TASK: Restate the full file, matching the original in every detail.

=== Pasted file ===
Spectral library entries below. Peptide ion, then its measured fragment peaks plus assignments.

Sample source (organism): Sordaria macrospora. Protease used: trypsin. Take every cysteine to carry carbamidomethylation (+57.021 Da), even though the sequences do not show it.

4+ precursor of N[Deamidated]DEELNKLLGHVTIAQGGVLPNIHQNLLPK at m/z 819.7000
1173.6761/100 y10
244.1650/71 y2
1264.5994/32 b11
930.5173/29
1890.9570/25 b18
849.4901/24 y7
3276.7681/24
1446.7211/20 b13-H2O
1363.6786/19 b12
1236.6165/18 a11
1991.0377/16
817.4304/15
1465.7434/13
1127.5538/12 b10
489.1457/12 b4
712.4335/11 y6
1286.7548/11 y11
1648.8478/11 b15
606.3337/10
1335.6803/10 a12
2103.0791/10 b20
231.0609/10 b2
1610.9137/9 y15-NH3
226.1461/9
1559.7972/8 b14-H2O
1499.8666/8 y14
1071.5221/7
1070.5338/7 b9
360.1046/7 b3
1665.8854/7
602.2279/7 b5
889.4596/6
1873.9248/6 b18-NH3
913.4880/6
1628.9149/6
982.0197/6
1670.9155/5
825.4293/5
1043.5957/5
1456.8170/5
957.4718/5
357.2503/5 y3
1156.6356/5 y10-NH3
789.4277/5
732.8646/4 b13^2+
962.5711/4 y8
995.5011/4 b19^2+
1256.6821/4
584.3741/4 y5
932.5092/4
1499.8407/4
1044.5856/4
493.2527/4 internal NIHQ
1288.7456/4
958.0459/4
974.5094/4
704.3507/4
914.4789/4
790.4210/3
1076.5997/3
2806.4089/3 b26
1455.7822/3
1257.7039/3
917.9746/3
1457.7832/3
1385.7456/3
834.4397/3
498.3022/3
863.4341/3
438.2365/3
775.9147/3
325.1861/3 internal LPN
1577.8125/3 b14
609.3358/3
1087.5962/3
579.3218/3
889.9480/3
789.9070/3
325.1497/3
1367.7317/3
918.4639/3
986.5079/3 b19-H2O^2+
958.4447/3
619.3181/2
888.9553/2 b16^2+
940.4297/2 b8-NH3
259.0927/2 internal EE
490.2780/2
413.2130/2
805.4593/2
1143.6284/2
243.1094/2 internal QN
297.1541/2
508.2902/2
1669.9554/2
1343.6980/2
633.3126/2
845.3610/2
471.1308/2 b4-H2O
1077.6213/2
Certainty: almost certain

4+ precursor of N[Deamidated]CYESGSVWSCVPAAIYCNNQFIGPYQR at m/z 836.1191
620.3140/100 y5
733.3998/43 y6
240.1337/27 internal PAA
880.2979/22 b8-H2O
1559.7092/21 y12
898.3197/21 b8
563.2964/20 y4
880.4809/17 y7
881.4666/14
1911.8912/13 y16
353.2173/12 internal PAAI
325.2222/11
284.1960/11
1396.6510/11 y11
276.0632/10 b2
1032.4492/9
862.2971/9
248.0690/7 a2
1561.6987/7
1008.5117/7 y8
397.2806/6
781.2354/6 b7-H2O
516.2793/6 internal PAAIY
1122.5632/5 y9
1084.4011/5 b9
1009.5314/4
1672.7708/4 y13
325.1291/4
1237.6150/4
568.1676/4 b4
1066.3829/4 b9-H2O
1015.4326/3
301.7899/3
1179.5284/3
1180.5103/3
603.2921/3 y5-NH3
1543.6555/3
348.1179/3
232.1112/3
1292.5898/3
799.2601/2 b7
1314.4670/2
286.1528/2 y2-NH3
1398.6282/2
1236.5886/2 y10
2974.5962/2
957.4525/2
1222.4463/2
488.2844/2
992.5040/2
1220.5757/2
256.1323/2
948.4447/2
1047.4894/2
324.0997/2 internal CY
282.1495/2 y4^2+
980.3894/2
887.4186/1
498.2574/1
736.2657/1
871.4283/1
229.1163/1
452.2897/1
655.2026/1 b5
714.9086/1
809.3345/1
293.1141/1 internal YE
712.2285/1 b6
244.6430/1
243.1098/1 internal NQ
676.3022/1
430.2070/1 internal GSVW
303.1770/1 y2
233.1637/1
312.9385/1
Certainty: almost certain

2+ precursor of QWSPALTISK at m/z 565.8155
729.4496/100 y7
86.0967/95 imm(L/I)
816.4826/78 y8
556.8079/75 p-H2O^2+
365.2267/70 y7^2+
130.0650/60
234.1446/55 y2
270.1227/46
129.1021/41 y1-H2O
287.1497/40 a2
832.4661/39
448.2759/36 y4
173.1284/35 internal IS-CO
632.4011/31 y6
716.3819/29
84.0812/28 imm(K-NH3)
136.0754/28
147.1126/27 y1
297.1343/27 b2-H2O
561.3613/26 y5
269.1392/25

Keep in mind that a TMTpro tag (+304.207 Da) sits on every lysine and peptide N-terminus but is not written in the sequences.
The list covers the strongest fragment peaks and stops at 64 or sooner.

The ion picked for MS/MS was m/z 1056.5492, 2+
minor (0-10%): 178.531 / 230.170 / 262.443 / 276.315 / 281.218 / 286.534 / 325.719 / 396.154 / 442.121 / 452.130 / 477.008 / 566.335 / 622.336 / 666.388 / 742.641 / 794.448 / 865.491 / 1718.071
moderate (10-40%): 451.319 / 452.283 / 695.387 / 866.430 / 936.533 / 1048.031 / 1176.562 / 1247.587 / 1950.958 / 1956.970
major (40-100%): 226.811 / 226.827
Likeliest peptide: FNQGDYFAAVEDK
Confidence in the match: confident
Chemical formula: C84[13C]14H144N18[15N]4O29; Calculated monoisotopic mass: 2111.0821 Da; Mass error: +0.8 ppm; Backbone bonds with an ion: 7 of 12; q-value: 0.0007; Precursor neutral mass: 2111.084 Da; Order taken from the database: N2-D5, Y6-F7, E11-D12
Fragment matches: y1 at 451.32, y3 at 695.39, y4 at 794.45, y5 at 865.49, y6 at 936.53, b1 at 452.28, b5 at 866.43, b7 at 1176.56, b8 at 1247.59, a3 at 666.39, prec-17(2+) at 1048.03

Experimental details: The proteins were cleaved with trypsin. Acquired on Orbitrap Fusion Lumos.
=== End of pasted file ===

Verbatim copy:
Spectral library entries below. Peptide ion, then its measured fragment peaks plus assignments.

Sample source (organism): Sordaria macrospora. Protease used: trypsin. Take every cysteine to carry carbamidomethylation (+57.021 Da), even though the sequences do not show it.

4+ precursor of N[Deamidated]DEELNKLLGHVTIAQGGVLPNIHQNLLPK at m/z 819.7000
1173.6761/100 y10
244.1650/71 y2
1264.5994/32 b11
930.5173/29
1890.9570/25 b18
849.4901/24 y7
3276.7681/24
1446.7211/20 b13-H2O
1363.6786/19 b12
1236.6165/18 a11
1991.0377/16
817.4304/15
1465.7434/13
1127.5538/12 b10
489.1457/12 b4
712.4335/11 y6
1286.7548/11 y11
1648.8478/11 b15
606.3337/10
1335.6803/10 a12
2103.0791/10 b20
231.0609/10 b2
1610.9137/9 y15-NH3
226.1461/9
1559.7972/8 b14-H2O
1499.8666/8 y14
1071.5221/7
1070.5338/7 b9
360.1046/7 b3
1665.8854/7
602.2279/7 b5
889.4596/6
1873.9248/6 b18-NH3
913.4880/6
1628.9149/6
982.0197/6
1670.9155/5
825.4293/5
1043.5957/5
1456.8170/5
957.4718/5
357.2503/5 y3
1156.6356/5 y10-NH3
789.4277/5
732.8646/4 b13^2+
962.5711/4 y8
995.5011/4 b19^2+
1256.6821/4
584.3741/4 y5
932.5092/4
1499.8407/4
1044.5856/4
493.2527/4 internal NIHQ
1288.7456/4
958.0459/4
974.5094/4
704.3507/4
914.4789/4
790.4210/3
1076.5997/3
2806.4089/3 b26
1455.7822/3
1257.7039/3
917.9746/3
1457.7832/3
1385.7456/3
834.4397/3
498.3022/3
863.4341/3
438.2365/3
775.9147/3
325.1861/3 internal LPN
1577.8125/3 b14
609.3358/3
1087.5962/3
579.3218/3
889.9480/3
789.9070/3
325.1497/3
1367.7317/3
918.4639/3
986.5079/3 b19-H2O^2+
958.4447/3
619.3181/2
888.9553/2 b16^2+
940.4297/2 b8-NH3
259.0927/2 internal EE
490.2780/2
413.2130/2
805.4593/2
1143.6284/2
243.1094/2 internal QN
297.1541/2
508.2902/2
1669.9554/2
1343.6980/2
633.3126/2
845.3610/2
471.1308/2 b4-H2O
1077.6213/2
Certainty: almost certain

4+ precursor of N[Deamidated]CYESGSVWSCVPAAIYCNNQFIGPYQR at m/z 836.1191
620.3140/100 y5
733.3998/43 y6
240.1337/27 internal PAA
880.2979/22 b8-H2O
1559.7092/21 y12
898.3197/21 b8
563.2964/20 y4
880.4809/17 y7
881.4666/14
1911.8912/13 y16
353.2173/12 internal PAAI
325.2222/11
284.1960/11
1396.6510/11 y11
276.0632/10 b2
1032.4492/9
862.2971/9
248.0690/7 a2
1561.6987/7
1008.5117/7 y8
397.2806/6
781.2354/6 b7-H2O
516.2793/6 internal PAAIY
1122.5632/5 y9
1084.4011/5 b9
1009.5314/4
1672.7708/4 y13
325.1291/4
1237.6150/4
568.1676/4 b4
1066.3829/4 b9-H2O
1015.4326/3
301.7899/3
1179.5284/3
1180.5103/3
603.2921/3 y5-NH3
1543.6555/3
348.1179/3
232.1112/3
1292.5898/3
799.2601/2 b7
1314.4670/2
286.1528/2 y2-NH3
1398.6282/2
1236.5886/2 y10
2974.5962/2
957.4525/2
1222.4463/2
488.2844/2
992.5040/2
1220.5757/2
256.1323/2
948.4447/2
1047.4894/2
324.0997/2 internal CY
282.1495/2 y4^2+
980.3894/2
887.4186/1
498.2574/1
736.2657/1
871.4283/1
229.1163/1
452.2897/1
655.2026/1 b5
714.9086/1
809.3345/1
293.1141/1 internal YE
712.2285/1 b6
244.6430/1
243.1098/1 internal NQ
676.3022/1
430.2070/1 internal GSVW
303.1770/1 y2
233.1637/1
312.9385/1
Certainty: almost certain

2+ precursor of QWSPALTISK at m/z 565.8155
729.4496/100 y7
86.0967/95 imm(L/I)
816.4826/78 y8
556.8079/75 p-H2O^2+
365.2267/70 y7^2+
130.0650/60
234.1446/55 y2
270.1227/46
129.1021/41 y1-H2O
287.1497/40 a2
832.4661/39
448.2759/36 y4
173.1284/35 internal IS-CO
632.4011/31 y6
716.3819/29
84.0812/28 imm(K-NH3)
136.0754/28
147.1126/27 y1
297.1343/27 b2-H2O
561.3613/26 y5
269.1392/25

Keep in mind that a TMTpro tag (+304.207 Da) sits on every lysine and peptide N-terminus but is not written in the sequences.
The list covers the strongest fragment peaks and stops at 64 or sooner.

The ion picked for MS/MS was m/z 1056.5492, 2+
minor (0-10%): 178.531 / 230.170 / 262.443 / 276.315 / 281.218 / 286.534 / 325.719 / 396.154 / 442.121 / 452.130 / 477.008 / 566.335 / 622.336 / 666.388 / 742.641 / 794.448 / 865.491 / 1718.071
moderate (10-40%): 451.319 / 452.283 / 695.387 / 866.430 / 936.533 / 1048.031 / 1176.562 / 1247.587 / 1950.958 / 1956.970
major (40-100%): 226.811 / 226.827
Likeliest peptide: FNQGDYFAAVEDK
Confidence in the match: confident
Chemical formula: C84[13C]14H144N18[15N]4O29; Calculated monoisotopic mass: 2111.0821 Da; Mass error: +0.8 ppm; Backbone bonds with an ion: 7 of 12; q-value: 0.0007; Precursor neutral mass: 2111.084 Da; Order taken from the database: N2-D5, Y6-F7, E11-D12
Fragment matches: y1 at 451.32, y3 at 695.39, y4 at 794.45, y5 at 865.49, y6 at 936.53, b1 at 452.28, b5 at 866.43, b7 at 1176.56, b8 at 1247.59, a3 at 666.39, prec-17(2+) at 1048.03

Experimental details: The proteins were cleaved with trypsin. Acquired on Orbitrap Fusion Lumos.